Rita N. Rivera, an elder of the Tataviam tribe whose ancestors helped build the San Fernando Mission, has died at her Northridge home. She was 86.
Rivera, surrounded by generations of family members, died Sunday of complications of her advanced age.
She often spoke of her heritage, recounting stories of tribal members dating back to the 1850s. She felt so strongly about her heritage that in the late 1960s she helped revive the Fernandeno-Tataviam Tribal Council to represent people with Tataviam roots attempting to get federal recognition.
"She was a tough woman and proud of who she was," said Rudy Ortega Jr., the council's vice chairman. "She was proud when her grandson became a board member. She was thrilled her grandchildren were continuing the tradition."
At the time the Europeans arrived, there were 500 to 1,000 Tataviam in the Santa Clara River Valley in a territory that included such modern-day towns as Piru and Newhall. In an April 22, 1776, diary entry, Spanish explorer Father Francisco Garces wrote upon meeting some Tataviam: "I noticed how mild and approachable the people of this nation are," according to John Johnson, curator of anthropology at the Santa Barbara Museum of Natural History.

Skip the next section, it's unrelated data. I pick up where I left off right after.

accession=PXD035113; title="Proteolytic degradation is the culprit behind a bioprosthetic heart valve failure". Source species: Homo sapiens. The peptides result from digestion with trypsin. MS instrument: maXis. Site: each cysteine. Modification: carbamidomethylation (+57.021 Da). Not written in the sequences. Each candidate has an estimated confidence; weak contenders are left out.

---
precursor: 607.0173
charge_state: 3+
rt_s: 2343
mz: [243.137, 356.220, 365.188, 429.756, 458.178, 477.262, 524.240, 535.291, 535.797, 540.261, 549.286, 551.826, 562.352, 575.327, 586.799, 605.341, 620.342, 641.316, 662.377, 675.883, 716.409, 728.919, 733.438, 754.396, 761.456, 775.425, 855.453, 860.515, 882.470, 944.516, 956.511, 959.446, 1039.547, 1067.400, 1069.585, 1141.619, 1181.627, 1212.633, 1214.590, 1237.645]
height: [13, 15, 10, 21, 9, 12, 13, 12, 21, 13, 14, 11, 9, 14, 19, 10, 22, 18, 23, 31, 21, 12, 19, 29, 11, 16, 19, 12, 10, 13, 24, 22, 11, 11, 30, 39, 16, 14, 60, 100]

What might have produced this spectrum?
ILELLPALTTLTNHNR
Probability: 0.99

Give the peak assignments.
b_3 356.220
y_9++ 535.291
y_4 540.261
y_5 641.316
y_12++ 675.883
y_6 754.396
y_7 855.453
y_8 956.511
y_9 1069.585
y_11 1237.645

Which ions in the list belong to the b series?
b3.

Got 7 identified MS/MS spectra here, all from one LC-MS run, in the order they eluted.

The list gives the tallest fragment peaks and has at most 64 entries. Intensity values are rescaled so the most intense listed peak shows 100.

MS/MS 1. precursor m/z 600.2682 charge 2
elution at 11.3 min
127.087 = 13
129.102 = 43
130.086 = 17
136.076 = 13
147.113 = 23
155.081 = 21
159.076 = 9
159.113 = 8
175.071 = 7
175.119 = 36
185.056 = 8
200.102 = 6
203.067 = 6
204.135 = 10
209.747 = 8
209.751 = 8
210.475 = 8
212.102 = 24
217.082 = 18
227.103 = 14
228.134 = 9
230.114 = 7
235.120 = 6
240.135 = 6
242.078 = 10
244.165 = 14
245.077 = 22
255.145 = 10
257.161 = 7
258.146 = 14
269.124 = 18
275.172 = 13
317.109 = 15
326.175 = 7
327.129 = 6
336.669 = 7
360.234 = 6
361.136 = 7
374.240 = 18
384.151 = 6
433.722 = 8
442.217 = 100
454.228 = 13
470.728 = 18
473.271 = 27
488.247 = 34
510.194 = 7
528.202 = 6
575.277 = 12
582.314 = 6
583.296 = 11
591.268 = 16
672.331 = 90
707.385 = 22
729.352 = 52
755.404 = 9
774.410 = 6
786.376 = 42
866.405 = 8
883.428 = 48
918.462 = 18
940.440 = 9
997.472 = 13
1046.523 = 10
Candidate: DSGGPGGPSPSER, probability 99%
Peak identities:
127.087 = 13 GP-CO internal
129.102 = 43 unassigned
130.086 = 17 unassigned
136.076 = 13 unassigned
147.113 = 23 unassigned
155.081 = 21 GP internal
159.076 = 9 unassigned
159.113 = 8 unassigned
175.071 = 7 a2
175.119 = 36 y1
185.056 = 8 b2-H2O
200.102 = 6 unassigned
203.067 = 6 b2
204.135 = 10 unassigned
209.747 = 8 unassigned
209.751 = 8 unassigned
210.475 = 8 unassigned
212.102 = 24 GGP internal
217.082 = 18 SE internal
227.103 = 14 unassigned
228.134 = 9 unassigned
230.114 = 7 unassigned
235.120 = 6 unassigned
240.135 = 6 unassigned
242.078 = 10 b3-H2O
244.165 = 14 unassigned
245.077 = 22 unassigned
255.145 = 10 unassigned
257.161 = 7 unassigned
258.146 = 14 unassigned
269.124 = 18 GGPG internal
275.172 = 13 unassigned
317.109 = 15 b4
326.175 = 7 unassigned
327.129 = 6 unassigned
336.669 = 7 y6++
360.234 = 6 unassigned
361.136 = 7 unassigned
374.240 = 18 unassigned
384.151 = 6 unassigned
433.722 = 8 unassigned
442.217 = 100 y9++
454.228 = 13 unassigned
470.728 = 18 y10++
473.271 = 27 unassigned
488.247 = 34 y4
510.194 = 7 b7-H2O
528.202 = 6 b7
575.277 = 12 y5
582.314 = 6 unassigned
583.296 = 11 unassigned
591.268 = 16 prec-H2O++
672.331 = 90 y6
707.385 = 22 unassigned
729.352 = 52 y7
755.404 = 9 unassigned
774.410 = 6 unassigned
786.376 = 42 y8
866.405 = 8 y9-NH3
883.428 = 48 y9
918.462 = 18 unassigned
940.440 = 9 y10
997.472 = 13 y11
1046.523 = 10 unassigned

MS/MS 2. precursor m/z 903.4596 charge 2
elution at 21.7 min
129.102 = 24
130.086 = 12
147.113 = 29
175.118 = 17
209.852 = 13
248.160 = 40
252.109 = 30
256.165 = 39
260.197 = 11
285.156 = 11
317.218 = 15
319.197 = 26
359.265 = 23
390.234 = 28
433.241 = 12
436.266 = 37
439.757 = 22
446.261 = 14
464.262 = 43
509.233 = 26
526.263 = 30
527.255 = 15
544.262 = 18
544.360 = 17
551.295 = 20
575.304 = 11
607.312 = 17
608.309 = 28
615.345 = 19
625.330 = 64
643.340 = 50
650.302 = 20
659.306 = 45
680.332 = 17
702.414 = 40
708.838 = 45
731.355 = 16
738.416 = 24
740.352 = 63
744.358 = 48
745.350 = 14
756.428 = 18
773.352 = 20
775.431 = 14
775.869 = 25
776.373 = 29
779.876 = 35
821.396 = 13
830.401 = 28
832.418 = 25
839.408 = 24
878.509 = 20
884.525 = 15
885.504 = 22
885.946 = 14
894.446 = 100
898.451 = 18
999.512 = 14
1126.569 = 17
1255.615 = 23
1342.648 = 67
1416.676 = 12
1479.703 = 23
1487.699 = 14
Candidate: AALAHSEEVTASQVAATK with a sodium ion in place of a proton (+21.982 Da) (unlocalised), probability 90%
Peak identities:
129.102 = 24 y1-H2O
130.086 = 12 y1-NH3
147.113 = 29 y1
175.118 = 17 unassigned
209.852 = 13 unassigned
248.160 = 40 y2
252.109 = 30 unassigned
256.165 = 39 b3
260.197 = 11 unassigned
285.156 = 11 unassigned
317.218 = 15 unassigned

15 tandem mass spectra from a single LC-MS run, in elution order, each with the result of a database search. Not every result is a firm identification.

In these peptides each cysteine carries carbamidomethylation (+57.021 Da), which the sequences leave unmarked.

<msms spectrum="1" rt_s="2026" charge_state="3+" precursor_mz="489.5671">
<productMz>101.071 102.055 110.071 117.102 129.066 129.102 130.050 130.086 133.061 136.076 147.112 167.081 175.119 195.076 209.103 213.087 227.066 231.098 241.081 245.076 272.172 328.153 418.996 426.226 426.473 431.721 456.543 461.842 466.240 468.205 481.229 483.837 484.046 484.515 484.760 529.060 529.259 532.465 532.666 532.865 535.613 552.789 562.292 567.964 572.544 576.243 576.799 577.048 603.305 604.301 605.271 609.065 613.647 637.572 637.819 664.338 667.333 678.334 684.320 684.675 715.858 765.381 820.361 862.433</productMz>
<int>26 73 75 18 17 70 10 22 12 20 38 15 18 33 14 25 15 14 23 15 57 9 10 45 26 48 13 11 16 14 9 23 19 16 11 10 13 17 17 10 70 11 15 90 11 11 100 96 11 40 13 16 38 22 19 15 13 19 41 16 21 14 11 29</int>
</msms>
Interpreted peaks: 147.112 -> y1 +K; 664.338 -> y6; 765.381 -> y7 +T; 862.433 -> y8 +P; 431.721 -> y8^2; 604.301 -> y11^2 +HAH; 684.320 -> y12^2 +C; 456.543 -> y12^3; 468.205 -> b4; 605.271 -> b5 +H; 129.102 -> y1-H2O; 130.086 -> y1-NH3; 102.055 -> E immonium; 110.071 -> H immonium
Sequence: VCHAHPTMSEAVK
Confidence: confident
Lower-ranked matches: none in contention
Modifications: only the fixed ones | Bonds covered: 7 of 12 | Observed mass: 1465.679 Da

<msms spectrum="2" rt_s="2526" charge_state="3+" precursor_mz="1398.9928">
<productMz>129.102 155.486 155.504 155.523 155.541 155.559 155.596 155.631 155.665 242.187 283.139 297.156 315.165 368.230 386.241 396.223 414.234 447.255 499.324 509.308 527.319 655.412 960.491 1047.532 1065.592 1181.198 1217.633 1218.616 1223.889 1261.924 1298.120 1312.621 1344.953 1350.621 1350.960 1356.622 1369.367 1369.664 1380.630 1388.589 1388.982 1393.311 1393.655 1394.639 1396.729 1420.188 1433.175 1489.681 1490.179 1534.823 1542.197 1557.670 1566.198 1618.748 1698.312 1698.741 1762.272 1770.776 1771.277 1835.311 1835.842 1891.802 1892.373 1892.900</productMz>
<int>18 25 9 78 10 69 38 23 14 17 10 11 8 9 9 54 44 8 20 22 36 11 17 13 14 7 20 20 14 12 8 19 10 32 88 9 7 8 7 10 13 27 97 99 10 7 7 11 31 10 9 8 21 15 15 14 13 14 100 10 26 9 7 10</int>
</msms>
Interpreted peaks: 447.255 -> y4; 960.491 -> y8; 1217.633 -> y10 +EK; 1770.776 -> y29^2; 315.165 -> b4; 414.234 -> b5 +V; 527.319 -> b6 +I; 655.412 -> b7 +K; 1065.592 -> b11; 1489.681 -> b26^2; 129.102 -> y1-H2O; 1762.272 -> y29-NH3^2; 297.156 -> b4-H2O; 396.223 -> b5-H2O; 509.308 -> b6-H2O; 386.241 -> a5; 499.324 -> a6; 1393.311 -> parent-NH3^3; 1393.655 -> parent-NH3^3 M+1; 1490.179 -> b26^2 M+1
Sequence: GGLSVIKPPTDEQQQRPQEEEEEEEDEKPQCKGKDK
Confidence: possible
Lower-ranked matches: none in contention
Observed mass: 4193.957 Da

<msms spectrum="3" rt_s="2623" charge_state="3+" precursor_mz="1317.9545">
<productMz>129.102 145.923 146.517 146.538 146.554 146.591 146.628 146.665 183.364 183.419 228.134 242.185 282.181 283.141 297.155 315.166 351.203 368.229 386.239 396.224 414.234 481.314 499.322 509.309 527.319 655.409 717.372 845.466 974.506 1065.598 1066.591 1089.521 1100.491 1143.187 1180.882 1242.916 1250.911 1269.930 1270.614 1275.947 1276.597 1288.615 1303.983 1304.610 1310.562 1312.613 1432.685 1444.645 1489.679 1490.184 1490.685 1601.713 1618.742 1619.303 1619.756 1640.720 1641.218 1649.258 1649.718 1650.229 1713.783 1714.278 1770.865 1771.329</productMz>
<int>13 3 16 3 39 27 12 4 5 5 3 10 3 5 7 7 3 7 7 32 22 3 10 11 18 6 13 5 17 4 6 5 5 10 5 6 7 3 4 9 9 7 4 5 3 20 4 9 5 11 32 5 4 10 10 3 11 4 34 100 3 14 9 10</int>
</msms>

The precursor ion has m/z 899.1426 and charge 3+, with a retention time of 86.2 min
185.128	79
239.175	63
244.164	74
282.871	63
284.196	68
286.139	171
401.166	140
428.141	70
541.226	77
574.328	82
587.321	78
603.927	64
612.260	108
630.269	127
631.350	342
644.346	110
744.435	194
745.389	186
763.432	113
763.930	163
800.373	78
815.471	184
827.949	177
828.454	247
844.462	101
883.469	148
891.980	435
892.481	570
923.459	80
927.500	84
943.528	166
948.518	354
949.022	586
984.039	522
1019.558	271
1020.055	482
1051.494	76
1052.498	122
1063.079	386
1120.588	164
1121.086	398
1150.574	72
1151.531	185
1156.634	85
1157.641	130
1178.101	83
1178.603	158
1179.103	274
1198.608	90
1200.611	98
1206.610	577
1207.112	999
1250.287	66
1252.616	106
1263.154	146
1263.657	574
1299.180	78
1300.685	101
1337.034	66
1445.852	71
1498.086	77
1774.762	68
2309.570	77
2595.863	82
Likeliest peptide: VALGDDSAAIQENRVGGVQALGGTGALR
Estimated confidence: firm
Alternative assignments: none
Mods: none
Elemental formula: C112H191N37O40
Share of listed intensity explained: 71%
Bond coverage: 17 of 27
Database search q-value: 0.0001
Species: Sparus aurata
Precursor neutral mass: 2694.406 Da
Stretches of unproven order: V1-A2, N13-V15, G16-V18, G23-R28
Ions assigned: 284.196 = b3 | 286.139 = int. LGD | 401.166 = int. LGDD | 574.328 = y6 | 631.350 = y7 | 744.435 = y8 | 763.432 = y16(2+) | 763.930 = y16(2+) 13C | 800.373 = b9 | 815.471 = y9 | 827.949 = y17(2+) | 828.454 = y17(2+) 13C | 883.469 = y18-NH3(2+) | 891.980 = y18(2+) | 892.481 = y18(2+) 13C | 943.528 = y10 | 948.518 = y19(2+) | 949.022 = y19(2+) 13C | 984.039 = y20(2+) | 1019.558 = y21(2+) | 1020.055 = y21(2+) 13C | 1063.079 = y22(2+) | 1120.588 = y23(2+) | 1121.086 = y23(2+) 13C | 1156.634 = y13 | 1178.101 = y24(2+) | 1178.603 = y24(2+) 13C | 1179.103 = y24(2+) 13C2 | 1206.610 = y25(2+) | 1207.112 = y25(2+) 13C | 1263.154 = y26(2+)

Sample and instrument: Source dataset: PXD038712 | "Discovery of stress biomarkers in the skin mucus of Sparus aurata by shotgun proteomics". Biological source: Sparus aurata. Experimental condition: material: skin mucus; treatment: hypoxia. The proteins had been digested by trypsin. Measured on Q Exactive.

Of the various Indian tribes that built the San Fernando Mission, about 30% spoke the Tataviam language, Johnson said.
Rivera was born Rita Newman on March 23, 1915, at her grandmother's house in San Fernando. She remained in her hometown to raise her seven children and five of her 30 grandchildren, often single-handedly due to divorce or a husband's death. She was married four times.
She worked about 50 years as a field laborer, domestic worker and in the cafeterias of Providence Holy Cross Medical Center in Mission Hills, Olive View Medical Center in Sylmar and several San Fernando Valley elementary schools, retiring in 1980. After returning from work, she was known to make a home-cooked meal for her family, even if it meant propping up her tired feet as she crafted homemade tortillas and fried potatoes, her family said.
Rivera is survived by her children, PeeWee Espinoza of Agoura Hills, Raymond Espinoza of North Hills, Darlene Guadiana of Panorama City, Jack Rios of Sylmar, Katherine D. Sarenana of Northridge, Andy Garcia of Sylmar and Richard Gomez of Sylmar; and a sister, Shirley Traba of Sylmar.
A graveside service is planned for 10 a.m. today at San Fernando Mission Cemetery.